by Annette Lyon
I didn't realize until I kept seeing the same thing cross my desk (or, um, monitor) literally dozens of times that one very common way of telling is often overlooked.
Here's the awesome news: this kind of telling is really easy to change into showing. (Easy is the kind of fix we all like, right?)
So what's the weak telling I'm talking about?
When the words THAT and IT are too vague.
Most of the time, sure, the reader will technically know what you're referring to, but if you'd just define IT or THAT, you'd be showing us rather than telling.
For example, you write:
I knew THAT hurt him.
Okay, so chances are we know, thanks to context, what THAT refers to. But what if you were to be more specific? Can you SHOW us?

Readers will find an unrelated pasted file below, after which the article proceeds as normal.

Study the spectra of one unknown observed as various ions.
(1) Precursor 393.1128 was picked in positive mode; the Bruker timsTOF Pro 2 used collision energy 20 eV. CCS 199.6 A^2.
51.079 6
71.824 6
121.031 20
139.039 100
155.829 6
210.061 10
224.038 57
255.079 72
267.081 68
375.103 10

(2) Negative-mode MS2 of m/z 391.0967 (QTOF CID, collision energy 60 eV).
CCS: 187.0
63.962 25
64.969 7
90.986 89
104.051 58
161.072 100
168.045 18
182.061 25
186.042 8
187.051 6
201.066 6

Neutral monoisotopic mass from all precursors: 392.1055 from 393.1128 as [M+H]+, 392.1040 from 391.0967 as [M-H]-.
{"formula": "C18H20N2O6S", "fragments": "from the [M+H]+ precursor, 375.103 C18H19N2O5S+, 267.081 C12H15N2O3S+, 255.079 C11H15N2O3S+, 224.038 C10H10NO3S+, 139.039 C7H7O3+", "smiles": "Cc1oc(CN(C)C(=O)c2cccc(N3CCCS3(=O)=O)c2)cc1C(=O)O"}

Switch out THAT with what it refers to:
I knew my words hurt him.
Zing! So much more powerful.
Let's try another:
IT felt like family.
WHAT felt like family? Show us by defining IT:
Being with them felt like family.
Dinner that night felt like family.
And one more:
IT would make things easier.
WHAT would make things easier? Define IT:
Breaking off their relationship now would make things easier.
Simple yet so effective.
In rough drafts, most of us add those extra words without giving the issue much thought. No problem. But when you're going through revisions, try this: search for THIS, IT, and even THAT.
Not every instance will fall under this category, but of those that do, see how many you can replace with showing details. Be specific.
You don't want to get wordy, so there may be places where IT and THAT fit better.
But don't assume as much. Look at each case to see if defining those words with detail makes for a stronger sentence.
Trust me; it can pack a huge punch.
Wait. Try that again: Trust me; defining IT and THAT can pack a huge punch.
Yep. Much better.